Decorating your office is about more than just showing your style. Turns out, the objects that surround your desk can play an important role in boosting your on-the-job focus, energy, and overall happiness. Here are three quick and easy ways to spruce up your workspace with science.
Use potted plants to make you happier with your job—and your life
If workdays have become a joyless slog, maybe it’s time to grab some greenery. A 2008 study published in the journal HortScience found that workers who were in the proximity of plants tended to be happier with their jobs and their overall lives.
“If folks had access to plants, they rated their job satisfaction—and overall life satisfaction—much more positively than folks who didn’t have any plants,” said Tina Cade, Ph.D., a professor of horticulture at Texas State University who worked on the study.
The difference even spreads to how well we get along with our officemates. Research subjects who tended plants saw a benefit in their satisfaction with co-workers and intraoffice communications, making plants a potential antidote to an overly political workplace. Cade credits the effect to what is known as the biophilia hypothesis, which suggests that people feel more comfortable around other living things.
The researchers also looked at the effect of having windows in your workplace and found that, while the windows predictably provided a boost in job satisfaction, this effect was really only noticeable in women. In fact, the group with the highest overall job satisfaction score was men who had access to plants but had no windows. Both men and women without access to either were, by far, the least satisfied.
“You definitely don’t want to be the person with no window and no plant,” Cade says. “Out of the hundreds of people in the study, they were the only ones who were completely miserable or dissatisfied with life and their job.”
Look at adorable images to boost your focus, but beware of overdosing
If the Internet is good for one thing, it’s cute pictures. And while you may think of Web searches for "kittens falling asleep" as wasted time, a team of Japanese researchers found that looking at these images can actually help you focus on a task.
In the study, published in 2012 in the journal PLoS One, researchers at Hiroshima University studied the effects of looking at super-cute pictures of baby animals—or kawaii, as such images are known in Japan. They found that doing so immediately prior to tackling a variety tasks significantly improved performance.
“Cute things are not only fun to see, but also effective for better performance in a certain task,” said Hiroshi Nitono, Ph.D., associate professor and director of the Cognitive Psychophysiology Laboratory at Hiroshima University. “Viewing cute kawaii pictures of young animals narrows the focus of attention and improves the performance of tasks that require careful attention.”
Amazingly, the study suggests that the positive effects may be specific to ultra-cute baby animals. The study found that exposure to puppies and kittens produced a noticeable improvement over looking at not-quite-as-cute adult dogs and cats, or images of delicious-looking food. According to Nitono, this is likely because cute images induce a positive emotional state with what he calls a “strong approach motivation,” which narrows our focus so we can more closely examine the object at hand. When you stop looking at the cute image, this attention-focusing effect lingers long enough to use on another task.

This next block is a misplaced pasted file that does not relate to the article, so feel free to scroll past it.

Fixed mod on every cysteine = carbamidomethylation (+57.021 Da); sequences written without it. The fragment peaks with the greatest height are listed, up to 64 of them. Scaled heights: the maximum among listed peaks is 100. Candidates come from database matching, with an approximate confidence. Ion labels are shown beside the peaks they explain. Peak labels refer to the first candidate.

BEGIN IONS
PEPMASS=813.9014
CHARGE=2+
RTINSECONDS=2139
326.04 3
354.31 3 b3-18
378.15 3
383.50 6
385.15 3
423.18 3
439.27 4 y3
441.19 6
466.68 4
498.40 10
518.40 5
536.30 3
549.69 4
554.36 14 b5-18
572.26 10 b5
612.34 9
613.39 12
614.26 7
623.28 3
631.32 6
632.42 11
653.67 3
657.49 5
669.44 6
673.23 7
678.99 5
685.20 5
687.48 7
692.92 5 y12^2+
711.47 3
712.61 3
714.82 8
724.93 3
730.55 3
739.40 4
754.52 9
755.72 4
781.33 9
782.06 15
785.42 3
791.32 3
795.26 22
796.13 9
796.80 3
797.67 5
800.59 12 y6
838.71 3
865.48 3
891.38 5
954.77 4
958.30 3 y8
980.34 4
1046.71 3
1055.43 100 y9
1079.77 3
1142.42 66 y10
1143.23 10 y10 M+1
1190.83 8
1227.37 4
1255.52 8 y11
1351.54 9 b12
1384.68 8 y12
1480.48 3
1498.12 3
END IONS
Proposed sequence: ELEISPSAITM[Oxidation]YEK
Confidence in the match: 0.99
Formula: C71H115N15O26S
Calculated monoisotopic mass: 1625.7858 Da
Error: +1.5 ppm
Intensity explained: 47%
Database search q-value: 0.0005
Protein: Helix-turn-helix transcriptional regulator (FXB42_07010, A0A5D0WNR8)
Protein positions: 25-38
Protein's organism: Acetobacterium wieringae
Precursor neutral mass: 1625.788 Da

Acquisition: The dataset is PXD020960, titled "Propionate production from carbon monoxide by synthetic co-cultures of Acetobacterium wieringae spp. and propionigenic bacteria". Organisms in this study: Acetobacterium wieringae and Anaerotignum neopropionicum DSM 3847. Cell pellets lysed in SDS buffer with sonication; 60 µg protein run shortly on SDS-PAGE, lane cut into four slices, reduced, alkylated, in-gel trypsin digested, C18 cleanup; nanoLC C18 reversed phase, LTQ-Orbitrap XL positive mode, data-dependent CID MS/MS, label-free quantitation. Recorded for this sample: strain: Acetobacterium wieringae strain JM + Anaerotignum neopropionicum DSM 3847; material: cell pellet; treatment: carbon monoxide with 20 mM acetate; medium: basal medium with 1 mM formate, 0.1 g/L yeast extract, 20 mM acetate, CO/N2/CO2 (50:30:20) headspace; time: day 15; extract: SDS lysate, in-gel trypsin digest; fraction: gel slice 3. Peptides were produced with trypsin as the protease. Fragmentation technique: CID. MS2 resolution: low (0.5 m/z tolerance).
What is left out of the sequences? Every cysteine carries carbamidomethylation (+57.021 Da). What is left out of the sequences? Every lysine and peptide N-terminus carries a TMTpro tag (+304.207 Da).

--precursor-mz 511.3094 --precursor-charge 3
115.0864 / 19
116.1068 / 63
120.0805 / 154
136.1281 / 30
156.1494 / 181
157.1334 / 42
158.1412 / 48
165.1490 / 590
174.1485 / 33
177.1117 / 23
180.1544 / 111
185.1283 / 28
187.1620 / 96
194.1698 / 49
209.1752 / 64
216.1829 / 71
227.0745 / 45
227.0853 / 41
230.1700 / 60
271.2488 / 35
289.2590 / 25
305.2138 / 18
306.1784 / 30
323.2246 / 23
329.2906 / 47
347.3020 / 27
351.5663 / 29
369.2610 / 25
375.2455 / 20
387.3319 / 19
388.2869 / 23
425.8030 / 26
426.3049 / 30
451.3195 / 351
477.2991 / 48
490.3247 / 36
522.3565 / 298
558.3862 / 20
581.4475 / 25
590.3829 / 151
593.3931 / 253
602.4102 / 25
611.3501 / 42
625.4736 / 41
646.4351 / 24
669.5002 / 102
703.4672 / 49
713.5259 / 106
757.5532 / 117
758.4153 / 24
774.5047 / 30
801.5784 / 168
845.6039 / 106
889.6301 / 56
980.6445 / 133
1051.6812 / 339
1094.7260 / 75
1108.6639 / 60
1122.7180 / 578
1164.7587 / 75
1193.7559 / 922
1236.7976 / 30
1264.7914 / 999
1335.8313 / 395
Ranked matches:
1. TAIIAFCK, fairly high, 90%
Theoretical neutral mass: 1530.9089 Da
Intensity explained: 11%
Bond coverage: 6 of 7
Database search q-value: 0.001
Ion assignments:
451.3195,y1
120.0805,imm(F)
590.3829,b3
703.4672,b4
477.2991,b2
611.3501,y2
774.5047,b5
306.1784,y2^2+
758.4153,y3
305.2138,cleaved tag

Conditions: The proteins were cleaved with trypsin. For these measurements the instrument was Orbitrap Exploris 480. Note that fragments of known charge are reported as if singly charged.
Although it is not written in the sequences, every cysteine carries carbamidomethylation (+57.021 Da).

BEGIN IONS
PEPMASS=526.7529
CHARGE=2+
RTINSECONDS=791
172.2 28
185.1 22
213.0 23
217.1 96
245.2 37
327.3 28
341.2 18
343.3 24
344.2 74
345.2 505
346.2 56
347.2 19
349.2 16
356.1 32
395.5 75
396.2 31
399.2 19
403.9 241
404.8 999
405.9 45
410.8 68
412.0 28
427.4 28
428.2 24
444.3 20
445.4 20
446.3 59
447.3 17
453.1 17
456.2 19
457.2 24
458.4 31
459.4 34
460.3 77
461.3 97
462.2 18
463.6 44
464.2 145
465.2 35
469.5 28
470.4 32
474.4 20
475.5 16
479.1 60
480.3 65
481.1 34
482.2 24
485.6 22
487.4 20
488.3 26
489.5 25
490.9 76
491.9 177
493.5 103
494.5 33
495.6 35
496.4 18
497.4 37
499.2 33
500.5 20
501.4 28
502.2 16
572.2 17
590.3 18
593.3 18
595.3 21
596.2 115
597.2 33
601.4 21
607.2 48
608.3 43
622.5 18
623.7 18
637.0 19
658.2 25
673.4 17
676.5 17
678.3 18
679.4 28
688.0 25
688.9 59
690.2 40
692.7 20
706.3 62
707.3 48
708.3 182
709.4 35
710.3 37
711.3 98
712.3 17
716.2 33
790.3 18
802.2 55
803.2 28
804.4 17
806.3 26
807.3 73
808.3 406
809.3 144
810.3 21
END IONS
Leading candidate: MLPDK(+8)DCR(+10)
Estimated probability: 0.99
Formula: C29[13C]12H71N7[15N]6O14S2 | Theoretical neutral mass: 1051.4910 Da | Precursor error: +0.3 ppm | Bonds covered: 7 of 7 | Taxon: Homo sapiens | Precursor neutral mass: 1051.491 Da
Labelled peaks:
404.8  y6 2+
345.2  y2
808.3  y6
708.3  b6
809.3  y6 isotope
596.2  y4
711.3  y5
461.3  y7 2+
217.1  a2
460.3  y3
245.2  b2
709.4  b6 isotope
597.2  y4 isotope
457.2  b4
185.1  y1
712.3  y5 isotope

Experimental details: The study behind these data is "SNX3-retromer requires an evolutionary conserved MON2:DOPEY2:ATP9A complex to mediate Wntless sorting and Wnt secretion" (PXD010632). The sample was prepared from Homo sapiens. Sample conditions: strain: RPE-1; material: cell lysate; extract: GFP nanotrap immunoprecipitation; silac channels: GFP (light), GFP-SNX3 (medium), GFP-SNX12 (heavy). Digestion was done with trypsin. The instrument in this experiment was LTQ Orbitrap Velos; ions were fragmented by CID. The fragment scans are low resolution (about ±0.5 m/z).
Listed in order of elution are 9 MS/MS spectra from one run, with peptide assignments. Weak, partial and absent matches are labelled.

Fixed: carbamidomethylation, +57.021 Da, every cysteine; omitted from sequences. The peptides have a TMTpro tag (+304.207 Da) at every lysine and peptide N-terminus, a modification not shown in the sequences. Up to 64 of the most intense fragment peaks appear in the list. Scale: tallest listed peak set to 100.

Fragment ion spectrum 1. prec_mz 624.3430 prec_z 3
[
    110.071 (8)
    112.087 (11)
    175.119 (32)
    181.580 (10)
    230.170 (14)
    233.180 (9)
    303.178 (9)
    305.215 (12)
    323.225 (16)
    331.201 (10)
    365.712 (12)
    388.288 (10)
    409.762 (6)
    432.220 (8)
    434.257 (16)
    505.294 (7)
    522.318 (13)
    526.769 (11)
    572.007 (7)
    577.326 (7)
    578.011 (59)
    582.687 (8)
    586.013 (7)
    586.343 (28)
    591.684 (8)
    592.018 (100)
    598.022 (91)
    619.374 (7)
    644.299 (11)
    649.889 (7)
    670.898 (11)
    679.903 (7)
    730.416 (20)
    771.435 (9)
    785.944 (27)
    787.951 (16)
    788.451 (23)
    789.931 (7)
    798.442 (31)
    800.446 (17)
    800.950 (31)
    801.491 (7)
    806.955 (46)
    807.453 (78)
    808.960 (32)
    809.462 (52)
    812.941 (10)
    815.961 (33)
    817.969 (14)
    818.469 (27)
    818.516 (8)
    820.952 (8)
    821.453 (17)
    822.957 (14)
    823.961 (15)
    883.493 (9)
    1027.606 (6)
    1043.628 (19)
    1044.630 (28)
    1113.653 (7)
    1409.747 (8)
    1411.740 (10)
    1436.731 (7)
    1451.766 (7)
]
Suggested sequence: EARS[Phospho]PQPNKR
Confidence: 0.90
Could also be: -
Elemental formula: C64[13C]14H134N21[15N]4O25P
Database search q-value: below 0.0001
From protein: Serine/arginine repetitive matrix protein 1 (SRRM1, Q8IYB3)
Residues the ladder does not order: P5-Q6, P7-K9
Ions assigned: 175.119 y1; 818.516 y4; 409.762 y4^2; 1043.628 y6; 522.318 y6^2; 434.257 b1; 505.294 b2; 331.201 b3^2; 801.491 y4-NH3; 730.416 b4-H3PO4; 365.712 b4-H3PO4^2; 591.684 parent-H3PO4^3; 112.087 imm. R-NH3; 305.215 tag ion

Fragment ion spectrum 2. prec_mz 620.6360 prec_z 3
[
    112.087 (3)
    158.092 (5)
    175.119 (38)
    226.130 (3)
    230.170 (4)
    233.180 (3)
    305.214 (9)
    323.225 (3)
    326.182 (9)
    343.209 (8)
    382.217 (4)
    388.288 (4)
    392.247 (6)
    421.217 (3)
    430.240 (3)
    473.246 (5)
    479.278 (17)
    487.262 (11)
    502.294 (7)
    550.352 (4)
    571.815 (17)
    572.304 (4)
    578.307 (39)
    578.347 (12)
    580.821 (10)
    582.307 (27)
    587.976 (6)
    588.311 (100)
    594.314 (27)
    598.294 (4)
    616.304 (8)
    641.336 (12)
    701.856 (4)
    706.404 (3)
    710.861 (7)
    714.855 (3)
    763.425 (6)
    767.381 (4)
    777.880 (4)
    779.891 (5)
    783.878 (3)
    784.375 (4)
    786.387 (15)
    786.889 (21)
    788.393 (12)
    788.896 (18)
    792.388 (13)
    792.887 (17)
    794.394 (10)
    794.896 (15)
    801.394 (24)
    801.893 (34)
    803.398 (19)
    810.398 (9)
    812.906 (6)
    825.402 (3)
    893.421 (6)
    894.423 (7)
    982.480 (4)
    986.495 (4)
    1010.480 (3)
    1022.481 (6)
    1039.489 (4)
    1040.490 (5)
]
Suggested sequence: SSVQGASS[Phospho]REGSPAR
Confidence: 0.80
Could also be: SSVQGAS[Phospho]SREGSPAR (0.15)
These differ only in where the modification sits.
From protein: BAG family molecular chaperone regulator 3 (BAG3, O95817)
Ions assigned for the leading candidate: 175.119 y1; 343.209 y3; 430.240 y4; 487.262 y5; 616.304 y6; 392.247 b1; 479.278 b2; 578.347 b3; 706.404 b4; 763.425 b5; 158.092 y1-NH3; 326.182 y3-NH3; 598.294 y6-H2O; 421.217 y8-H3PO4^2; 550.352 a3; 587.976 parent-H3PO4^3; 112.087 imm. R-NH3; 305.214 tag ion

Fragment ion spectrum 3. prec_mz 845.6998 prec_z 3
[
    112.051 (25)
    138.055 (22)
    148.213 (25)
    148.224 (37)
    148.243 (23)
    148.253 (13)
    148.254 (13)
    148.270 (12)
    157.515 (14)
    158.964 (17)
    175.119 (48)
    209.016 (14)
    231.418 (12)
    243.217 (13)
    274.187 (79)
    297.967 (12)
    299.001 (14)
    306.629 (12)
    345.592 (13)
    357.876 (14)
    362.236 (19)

Before you plaster your office with pictures of the cutest things you can find, Nitono warns that actually looking at these images while you’re trying to work can be distracting, and the effect is best utilized through a quick look prior to tackling a task. Nitono suggests actively looking at the cutest photo you can find for about one to two minutes before beginning a specific task.
“Having cute things at the working place can be beneficial for mood and motivational management, only if the cute things are out of sight during work,” Nitono says. “A cute wallpaper on the desktop is harmful for performance because it captures attention and can be distracting."
Channel blue light for an energy boost
You probably know that looking at gadgets before bed can keep you awake into the wee hours. The short, blue-hued wavelengths of light that come from digital screens can trick our brains into thinking it’s daytime, suppressing the release of the sleep-inducing hormone melatonin, and subsequently making it difficult to go to sleep.
But the same up-and-at-’em effect that is so annoying at night can be used as an energy boost during the day—or by shift workers looking to stay alert after the sun goes down.
“Using relatively bright white or short-wavelength blueish light early in the day can help synchronize circadian rhythms, which may improve cognition,” said Randy Nelson, Ph.D., professor and chairman of the department of neuroscience at the Ohio State University Wexner Medical Center.
Instead of cranking up the brightness on your computer screen (which may cause eye strain), workers looking for this illumination-fueled jolt—especially those without easy access to natural light during the day—can buy a desktop lamp designed to fight seasonal affective disorder by emitting white and blue wavelengths.